I had a rare Sunday off a couple weeks ago and decided to drop by a local church that I’d never visited. I’d discovered the church on my annual Christmas Light Tour (where I drive aimlessly through random neighborhoods looking for great light displays) and I discovered this church tucked deep inside a neighborhood I’d never driven through. Its church sign was prominent and I realized I’d never even heard of this congregation. So on this particular week, I decided to drop in.

They did a lot right. The hospitality was above average. The music was spirited and worship was well led. The sermon kept my attention. I even filled in their “friendship pew pad” in all caps so the info was readable. And before I left, I made it point to meet the pastor. Overall, I had a fairly positive experience.

Until Wednesday. That’s when I received one of the most inane mail-merged letters one could get from a church. The block paragraphs (there were a BUNCH of them) informed me how thankful they were that I visited. The note went into details about the congregation that an unchurched visitor would have had no interest in – and honestly, either did I. The note ended with what may or may not have been the pastor’s signature. And just below that blue ink was the tip off that guests really aren’t very important to this church:


Apparently someone went to business or law school and learned the “secret” that when you write a letter on someone else’s behalf the CAPITAL letters are the initials of the person who dictated (supposedly) the letter and the lower case letters are the person who did all the work, probably scrawled the signature line, and stuffed the form letter into an envelope before running it through the metered postage machine and affixing the mailing label just before dropping it into the out box. Feeling special yet?

Of course, it would have been nice if someone had bothered to proofread the envelope … my name was butchered something terrible (did I mention I filled out the friendship pad in BLOCK CAPITALS to make it easy for them?).

So far, the positive impression I had with the church was slipping fast. If I was a first-time prospect, my “prospectiveness” would be waning fast.

Then came Friday. That’s the day I received their high-quality, four-color newsletter. They get very high marks for producing a quality mailing.

But I suspect if there were any other first-time visitors in the congregation that weekend, the newsletter may well have been the door closer for them. The front page had a great Easter Sunday graphic, but what was the real news? “We want your money for the upcoming capital campaign” (see illustration). Then when I opened the newsletter, the Youth Garage Sale flier slid out out and overwhelmed everything else.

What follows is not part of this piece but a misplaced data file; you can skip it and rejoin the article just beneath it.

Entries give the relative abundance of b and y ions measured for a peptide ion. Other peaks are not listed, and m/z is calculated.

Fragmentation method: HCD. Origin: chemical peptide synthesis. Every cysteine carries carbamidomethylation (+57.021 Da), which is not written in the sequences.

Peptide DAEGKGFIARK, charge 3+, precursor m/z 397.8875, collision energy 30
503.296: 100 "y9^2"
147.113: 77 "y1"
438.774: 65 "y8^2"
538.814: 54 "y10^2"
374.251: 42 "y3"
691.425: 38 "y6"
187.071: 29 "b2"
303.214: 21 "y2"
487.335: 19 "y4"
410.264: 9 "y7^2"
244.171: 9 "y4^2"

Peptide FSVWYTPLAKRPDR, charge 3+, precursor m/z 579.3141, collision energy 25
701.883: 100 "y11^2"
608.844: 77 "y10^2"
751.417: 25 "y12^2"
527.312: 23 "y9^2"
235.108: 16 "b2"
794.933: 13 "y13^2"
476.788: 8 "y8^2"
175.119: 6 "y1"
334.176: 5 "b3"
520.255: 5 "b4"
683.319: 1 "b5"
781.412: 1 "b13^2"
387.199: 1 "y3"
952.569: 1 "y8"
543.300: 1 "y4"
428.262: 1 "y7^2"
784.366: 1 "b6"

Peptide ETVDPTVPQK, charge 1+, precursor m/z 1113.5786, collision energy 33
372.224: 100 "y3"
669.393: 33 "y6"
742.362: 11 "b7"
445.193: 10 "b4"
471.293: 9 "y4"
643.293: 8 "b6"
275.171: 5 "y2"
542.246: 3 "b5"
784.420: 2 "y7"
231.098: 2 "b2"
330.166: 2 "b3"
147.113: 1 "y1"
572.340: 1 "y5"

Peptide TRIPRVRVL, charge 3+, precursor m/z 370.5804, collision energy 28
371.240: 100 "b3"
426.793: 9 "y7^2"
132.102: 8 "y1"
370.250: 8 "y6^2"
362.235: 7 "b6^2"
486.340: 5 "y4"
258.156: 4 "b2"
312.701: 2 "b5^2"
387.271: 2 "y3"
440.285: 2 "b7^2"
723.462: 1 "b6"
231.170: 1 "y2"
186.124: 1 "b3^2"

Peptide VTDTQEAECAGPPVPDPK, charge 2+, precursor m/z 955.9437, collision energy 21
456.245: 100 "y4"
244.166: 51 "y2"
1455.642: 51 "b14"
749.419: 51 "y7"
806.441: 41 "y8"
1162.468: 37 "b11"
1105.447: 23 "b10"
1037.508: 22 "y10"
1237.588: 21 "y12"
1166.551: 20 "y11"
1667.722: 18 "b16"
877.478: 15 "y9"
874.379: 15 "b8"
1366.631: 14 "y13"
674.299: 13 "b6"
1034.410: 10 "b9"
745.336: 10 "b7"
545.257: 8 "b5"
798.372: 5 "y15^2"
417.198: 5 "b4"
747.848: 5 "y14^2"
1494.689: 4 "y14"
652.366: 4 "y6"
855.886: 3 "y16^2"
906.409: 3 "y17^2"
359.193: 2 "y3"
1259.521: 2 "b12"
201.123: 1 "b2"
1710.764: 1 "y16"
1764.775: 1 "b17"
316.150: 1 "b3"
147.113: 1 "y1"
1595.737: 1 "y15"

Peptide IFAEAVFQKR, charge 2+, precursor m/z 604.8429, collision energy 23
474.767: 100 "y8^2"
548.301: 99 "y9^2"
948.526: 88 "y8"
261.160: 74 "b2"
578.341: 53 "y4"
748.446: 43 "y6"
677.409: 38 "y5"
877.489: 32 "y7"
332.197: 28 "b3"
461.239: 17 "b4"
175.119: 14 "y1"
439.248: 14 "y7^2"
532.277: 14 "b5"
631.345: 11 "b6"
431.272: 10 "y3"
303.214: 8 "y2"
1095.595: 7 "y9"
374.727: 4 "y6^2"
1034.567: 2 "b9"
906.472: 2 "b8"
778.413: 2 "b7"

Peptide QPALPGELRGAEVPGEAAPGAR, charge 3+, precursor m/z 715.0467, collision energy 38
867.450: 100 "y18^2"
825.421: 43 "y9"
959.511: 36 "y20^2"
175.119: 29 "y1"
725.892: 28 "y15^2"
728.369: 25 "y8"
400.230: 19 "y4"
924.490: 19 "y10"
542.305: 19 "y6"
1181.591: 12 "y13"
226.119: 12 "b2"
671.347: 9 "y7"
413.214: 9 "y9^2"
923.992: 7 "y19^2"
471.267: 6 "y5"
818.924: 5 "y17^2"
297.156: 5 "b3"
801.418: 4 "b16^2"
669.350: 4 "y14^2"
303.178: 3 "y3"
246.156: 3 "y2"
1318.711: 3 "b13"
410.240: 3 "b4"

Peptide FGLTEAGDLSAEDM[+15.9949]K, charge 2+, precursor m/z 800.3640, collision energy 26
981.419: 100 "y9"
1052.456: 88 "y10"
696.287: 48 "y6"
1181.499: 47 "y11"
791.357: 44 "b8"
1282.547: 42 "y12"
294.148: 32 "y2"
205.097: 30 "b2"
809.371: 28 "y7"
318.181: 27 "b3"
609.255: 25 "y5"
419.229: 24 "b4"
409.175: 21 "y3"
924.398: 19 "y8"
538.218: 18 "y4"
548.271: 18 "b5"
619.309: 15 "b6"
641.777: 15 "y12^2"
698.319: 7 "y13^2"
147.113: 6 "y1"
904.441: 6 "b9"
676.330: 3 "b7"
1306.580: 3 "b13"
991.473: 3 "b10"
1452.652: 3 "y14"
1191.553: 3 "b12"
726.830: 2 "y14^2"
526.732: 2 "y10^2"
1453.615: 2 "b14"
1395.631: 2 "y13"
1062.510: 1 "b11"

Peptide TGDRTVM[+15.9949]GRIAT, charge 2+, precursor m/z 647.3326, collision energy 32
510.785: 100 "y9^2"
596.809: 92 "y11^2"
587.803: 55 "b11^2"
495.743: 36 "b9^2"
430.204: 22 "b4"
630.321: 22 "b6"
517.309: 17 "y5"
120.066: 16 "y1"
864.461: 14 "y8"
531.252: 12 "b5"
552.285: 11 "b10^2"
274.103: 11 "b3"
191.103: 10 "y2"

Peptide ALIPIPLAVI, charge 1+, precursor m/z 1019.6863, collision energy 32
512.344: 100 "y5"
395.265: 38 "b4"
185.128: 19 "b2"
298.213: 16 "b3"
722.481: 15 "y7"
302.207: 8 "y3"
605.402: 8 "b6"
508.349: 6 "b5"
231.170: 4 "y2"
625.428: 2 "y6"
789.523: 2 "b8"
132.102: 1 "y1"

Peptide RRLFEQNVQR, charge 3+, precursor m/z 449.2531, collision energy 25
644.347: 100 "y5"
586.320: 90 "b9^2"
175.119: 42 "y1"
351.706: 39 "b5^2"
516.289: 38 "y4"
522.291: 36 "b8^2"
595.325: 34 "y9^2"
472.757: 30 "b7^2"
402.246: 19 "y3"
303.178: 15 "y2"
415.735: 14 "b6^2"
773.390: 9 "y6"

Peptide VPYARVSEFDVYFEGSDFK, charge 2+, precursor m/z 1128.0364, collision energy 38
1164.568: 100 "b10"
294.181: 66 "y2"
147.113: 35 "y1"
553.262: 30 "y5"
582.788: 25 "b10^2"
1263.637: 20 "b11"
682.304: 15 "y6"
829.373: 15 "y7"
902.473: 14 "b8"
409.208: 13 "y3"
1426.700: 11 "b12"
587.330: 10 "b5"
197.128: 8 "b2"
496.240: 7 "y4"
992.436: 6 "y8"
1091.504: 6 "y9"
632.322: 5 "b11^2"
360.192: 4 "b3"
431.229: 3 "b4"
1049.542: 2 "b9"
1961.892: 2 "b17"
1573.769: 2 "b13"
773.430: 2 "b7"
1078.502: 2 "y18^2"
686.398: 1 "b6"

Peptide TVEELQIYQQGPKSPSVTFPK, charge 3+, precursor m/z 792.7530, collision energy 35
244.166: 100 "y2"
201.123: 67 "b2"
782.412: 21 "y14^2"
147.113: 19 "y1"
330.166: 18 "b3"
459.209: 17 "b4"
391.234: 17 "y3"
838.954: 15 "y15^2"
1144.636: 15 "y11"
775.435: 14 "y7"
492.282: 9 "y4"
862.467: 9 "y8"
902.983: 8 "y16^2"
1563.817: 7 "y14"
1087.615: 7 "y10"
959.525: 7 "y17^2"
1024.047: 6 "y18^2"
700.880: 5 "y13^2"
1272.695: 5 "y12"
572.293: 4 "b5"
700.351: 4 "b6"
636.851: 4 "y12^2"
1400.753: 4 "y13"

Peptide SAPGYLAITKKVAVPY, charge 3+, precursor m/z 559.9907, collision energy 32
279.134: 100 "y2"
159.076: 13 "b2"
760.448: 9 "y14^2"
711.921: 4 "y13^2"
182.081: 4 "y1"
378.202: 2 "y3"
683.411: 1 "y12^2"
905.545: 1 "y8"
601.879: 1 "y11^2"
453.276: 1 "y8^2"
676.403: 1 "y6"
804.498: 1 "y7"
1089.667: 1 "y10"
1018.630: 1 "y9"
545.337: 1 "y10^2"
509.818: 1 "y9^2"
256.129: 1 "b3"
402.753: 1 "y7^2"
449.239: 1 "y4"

Conclusion: The most important thing to this church is getting members (and guests) to write checks. 

Sure there were other things in the newsletter, including a half page of people’s names I didn’t know who were having birthdays and an invitation to save $20 by signing my child up for preschool if I was a member. Apparently, visitors’ kids have to pay extra.

A perfectly good worship experience and positive first impression were seriously marred by shortcuts, thoughtlessness, and simply not thinking about hospitality and making guests a priority. You don’t have to let this happen to you. Here are a few tips:

1. Double Check Names

“Remember that a person’s name is to that person the sweetest and most important sound in any language” – Dale Carnegie. It’s perhaps even more important to get the name right in writing. I’m on their mailing list now and will be reminded of their carelessness every time they send me something.

2. Send a Handwritten Welcome Note

A form letter isn’t hospitable or welcoming … at best it’s junk mail and shows just how little the church values their guests. Pastor, are you simply too busy to write fourteen letters each week? Then pastor, write ONE – and get your staff or volunteers to write the rest on your behalf (only use same gender staff members – for some reason, it’s pretty easy to tell one gender’s handwriting from the other).

3. Skip the Author/Writer Initials

There are times when business school practices should remain at business school. Do you really think we’re impressed if your secretary writes and signs a letter on your behalf … and that we wouldn’t pick up on that? As I wrote in #2, if the pastor is too busy to write the note then do the above – or get someone else to handle it and to sign their name. But don’t tip off the receiver that they’re not important enough for a personal touch.

4. Rework Your Newsletter or Else …

If you’re going to put all your visitors on the newsletter distribution list – a good practice, by the way – then write it as if they were the primary target. Ask of every single article, image, list, etc. what effect it would have on a first-time visitor. If you’re not 100 percent sure whether or not it puts the church in a flattering, good-first-impression light, then leave it out.

If you need to communicate something to your members – such as an invitation to the Capital Campaign Banquet – then only send it to your members.

So, if your newsletter is a members’ rag, just own it and DON’T send it to visitors or guests. Otherwise, keep everything guest-friendly. You only get one chance to make a great first impression. But you can undermine that first impression pretty easily.

Question: What are some of the most important “guest friendly” tips that you have experienced? Share them in the Comments section below.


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